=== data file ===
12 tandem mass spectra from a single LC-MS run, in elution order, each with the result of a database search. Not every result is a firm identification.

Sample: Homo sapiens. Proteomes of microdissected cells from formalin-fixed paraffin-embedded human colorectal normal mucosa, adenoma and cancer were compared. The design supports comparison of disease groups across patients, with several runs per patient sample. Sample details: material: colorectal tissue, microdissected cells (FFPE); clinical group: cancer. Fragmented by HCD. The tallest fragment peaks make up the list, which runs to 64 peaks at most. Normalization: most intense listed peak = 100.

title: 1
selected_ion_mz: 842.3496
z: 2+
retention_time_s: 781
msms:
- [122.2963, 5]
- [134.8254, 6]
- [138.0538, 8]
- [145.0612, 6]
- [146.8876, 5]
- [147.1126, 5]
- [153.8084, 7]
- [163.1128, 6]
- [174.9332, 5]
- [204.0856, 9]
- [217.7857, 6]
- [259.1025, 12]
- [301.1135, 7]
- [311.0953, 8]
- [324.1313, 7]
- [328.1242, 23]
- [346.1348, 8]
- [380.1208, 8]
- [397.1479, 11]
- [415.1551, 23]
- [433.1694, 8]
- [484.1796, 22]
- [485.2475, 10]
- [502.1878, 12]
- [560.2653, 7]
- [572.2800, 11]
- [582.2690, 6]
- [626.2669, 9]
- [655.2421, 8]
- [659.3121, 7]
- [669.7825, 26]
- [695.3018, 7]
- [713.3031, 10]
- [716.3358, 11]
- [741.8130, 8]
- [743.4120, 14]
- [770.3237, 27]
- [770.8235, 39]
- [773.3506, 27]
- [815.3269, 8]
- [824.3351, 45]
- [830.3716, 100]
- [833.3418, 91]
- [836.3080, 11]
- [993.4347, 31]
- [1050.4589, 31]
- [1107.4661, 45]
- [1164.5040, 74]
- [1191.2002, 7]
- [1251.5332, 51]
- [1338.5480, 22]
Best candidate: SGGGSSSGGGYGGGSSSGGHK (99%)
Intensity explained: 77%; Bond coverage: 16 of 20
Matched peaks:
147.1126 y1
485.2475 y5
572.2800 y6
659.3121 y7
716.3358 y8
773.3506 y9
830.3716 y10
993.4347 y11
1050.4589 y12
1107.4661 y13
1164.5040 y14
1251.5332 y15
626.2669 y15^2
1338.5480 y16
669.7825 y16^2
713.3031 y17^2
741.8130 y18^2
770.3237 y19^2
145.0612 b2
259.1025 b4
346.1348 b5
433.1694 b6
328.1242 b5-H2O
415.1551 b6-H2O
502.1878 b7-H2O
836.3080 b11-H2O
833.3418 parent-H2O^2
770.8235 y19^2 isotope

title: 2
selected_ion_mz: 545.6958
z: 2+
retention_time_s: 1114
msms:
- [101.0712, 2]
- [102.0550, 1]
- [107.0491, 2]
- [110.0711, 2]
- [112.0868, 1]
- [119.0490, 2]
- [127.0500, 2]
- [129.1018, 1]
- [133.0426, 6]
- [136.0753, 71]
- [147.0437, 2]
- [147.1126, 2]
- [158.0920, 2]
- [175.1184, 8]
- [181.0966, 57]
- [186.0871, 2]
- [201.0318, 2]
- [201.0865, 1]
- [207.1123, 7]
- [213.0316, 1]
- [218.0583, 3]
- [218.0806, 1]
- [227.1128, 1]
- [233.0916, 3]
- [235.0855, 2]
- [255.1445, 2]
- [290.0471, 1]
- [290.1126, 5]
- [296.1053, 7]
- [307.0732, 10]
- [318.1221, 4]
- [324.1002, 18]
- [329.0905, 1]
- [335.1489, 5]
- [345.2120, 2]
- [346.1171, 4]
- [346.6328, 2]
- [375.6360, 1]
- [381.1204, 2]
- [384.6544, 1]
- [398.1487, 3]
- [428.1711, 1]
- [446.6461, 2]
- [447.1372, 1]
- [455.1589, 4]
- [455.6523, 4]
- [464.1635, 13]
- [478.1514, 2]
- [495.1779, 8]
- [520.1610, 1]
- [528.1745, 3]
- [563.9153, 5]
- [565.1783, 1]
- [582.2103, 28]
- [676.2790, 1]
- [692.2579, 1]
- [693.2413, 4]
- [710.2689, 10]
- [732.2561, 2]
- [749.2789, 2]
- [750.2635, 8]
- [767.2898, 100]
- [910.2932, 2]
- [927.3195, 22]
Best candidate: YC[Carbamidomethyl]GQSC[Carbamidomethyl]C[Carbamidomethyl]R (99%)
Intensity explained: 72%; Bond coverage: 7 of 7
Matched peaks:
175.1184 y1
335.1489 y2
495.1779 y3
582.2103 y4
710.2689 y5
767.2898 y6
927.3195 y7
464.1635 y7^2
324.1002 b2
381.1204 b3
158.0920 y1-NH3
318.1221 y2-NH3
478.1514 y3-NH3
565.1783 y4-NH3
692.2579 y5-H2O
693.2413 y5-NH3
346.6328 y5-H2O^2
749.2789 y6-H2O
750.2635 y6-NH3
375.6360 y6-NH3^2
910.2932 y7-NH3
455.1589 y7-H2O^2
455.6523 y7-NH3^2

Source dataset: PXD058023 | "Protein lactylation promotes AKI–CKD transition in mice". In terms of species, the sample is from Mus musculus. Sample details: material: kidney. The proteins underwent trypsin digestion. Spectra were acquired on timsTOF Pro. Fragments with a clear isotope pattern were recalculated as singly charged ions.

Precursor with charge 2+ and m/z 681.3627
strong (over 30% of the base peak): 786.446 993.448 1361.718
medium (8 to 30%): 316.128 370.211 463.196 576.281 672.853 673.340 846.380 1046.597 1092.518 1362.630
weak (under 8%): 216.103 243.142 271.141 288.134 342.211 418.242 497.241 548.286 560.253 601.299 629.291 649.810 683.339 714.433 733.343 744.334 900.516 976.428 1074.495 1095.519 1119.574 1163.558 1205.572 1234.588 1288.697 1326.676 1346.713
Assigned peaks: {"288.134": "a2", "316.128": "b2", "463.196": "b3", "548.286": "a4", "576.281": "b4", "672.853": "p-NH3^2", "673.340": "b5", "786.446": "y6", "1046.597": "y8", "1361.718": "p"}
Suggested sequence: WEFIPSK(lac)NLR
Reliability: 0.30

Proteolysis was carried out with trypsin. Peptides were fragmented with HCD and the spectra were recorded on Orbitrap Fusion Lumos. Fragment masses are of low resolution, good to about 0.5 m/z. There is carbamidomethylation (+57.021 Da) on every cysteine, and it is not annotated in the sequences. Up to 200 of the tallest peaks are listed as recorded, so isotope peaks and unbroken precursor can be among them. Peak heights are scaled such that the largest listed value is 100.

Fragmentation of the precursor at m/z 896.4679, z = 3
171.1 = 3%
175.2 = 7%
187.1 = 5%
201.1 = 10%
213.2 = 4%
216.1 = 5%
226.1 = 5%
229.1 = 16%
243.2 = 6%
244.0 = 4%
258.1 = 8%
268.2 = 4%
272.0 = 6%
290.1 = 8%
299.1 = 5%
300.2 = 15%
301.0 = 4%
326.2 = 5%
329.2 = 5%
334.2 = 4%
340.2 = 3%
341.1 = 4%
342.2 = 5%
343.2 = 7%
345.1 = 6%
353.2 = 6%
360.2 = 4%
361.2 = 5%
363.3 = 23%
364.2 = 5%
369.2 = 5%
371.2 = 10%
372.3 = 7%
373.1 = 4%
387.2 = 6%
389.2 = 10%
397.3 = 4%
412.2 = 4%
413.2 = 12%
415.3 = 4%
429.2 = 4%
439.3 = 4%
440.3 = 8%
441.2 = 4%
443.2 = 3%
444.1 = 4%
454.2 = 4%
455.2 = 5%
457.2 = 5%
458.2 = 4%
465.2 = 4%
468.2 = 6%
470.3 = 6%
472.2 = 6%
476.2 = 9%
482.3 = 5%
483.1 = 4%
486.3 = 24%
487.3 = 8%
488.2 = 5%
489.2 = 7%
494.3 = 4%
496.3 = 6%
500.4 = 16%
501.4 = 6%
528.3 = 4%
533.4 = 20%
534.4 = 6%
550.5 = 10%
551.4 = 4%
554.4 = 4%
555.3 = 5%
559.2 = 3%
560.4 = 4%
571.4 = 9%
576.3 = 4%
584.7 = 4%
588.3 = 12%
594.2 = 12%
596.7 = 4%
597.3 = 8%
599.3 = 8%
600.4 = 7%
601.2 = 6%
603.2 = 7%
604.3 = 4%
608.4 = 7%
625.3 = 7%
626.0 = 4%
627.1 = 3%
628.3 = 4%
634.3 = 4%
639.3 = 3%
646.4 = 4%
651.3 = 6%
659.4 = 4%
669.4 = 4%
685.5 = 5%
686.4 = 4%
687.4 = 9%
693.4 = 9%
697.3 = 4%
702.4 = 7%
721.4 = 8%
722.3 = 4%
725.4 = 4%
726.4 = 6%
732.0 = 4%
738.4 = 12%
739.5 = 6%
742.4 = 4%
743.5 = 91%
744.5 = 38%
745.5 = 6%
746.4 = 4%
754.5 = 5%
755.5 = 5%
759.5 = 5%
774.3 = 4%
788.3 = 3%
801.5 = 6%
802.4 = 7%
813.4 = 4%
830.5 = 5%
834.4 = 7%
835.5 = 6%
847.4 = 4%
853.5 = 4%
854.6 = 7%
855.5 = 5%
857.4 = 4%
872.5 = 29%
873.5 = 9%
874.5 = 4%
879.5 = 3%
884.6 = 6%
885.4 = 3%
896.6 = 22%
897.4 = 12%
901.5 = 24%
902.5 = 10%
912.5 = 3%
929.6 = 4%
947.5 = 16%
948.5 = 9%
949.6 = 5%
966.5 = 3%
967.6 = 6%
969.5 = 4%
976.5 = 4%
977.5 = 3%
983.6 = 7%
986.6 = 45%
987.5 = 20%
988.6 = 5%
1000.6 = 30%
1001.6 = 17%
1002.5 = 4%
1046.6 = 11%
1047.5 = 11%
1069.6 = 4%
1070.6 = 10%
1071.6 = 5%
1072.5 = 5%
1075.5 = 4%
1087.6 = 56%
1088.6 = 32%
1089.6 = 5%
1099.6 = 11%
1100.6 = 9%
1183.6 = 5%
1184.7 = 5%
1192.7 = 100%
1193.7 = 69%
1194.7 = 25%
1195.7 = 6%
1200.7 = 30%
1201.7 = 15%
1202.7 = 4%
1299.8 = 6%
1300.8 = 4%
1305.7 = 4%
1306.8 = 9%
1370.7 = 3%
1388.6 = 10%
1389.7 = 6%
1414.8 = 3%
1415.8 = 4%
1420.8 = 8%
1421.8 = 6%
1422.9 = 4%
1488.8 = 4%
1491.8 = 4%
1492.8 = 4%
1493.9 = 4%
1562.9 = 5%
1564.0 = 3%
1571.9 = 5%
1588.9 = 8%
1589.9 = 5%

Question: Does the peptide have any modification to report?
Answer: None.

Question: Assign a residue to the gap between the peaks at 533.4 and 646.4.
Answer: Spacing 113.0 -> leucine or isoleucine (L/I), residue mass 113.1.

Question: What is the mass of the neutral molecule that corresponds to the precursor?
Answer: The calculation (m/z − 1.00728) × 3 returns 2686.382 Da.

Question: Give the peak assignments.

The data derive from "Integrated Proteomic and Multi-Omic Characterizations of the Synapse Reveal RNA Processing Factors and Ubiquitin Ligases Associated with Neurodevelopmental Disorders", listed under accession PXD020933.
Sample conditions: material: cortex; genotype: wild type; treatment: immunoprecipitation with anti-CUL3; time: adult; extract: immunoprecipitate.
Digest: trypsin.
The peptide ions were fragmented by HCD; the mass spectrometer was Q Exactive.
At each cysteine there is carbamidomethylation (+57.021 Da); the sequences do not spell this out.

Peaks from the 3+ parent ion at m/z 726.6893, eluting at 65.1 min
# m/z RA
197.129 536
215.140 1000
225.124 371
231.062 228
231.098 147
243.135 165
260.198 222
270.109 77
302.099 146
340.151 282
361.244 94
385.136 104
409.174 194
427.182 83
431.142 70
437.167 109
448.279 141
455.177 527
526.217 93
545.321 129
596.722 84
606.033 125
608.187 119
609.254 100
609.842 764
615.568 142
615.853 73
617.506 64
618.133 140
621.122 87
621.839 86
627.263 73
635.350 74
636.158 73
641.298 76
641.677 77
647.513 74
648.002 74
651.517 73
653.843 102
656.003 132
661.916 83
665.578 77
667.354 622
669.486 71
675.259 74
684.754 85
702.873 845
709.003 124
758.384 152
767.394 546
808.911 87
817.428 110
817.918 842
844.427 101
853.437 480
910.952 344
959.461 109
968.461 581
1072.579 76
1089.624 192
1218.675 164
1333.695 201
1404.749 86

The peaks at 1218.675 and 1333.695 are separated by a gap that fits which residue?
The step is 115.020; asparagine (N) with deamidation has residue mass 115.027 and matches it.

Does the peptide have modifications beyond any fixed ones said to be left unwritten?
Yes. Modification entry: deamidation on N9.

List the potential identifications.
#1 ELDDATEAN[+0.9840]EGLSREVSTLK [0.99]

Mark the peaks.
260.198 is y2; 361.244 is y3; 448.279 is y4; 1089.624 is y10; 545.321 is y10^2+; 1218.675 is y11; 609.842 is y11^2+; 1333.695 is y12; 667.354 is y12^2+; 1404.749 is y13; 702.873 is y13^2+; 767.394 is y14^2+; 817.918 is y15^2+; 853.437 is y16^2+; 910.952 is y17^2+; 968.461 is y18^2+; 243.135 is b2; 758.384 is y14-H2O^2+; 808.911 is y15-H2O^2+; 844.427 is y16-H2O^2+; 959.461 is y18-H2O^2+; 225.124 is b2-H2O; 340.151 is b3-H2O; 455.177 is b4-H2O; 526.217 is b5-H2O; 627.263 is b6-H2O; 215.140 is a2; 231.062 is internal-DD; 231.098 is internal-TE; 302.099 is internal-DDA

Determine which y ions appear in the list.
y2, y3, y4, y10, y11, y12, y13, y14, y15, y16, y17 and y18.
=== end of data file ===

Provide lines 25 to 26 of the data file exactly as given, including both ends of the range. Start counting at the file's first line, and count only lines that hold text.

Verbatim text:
- [380.1208, 8]
- [397.1479, 11]